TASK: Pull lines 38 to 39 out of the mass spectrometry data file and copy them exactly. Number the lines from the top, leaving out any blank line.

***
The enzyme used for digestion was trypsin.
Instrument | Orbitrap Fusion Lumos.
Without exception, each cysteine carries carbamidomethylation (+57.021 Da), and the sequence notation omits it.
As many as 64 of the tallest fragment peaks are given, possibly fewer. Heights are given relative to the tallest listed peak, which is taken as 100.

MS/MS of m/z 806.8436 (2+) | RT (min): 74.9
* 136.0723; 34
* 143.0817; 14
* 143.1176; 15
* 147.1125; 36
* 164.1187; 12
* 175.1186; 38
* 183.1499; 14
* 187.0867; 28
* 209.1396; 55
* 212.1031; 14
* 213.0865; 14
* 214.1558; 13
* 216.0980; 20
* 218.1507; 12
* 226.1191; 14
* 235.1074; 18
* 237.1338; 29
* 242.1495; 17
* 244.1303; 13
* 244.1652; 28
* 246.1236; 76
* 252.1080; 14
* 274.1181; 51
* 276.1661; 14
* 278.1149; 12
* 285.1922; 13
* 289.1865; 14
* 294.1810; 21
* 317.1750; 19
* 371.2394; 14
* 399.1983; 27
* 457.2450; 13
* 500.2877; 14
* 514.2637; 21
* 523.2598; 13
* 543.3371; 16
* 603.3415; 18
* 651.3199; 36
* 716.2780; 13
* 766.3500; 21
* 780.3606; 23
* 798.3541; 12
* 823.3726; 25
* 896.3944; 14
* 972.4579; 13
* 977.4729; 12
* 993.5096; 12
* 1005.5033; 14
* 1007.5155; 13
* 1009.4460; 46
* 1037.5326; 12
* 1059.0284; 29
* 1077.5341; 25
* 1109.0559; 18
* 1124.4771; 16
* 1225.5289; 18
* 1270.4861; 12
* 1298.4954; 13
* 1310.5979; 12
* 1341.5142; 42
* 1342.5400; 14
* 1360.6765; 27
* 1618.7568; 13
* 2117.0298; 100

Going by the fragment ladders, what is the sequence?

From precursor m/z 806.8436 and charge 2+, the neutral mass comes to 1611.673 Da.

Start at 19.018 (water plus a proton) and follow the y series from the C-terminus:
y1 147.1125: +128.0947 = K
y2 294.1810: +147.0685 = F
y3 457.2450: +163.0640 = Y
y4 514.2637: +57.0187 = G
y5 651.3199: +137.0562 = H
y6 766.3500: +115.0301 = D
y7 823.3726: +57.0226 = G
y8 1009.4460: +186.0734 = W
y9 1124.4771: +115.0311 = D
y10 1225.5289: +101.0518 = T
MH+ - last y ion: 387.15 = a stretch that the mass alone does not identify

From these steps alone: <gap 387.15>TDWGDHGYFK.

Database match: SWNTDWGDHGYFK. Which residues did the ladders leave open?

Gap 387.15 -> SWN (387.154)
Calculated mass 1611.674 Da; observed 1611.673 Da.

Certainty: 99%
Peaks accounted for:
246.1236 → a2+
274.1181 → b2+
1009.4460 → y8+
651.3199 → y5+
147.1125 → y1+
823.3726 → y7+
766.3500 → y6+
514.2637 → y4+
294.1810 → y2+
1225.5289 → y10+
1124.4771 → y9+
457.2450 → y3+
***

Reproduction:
* 500.2877; 14
* 514.2637; 21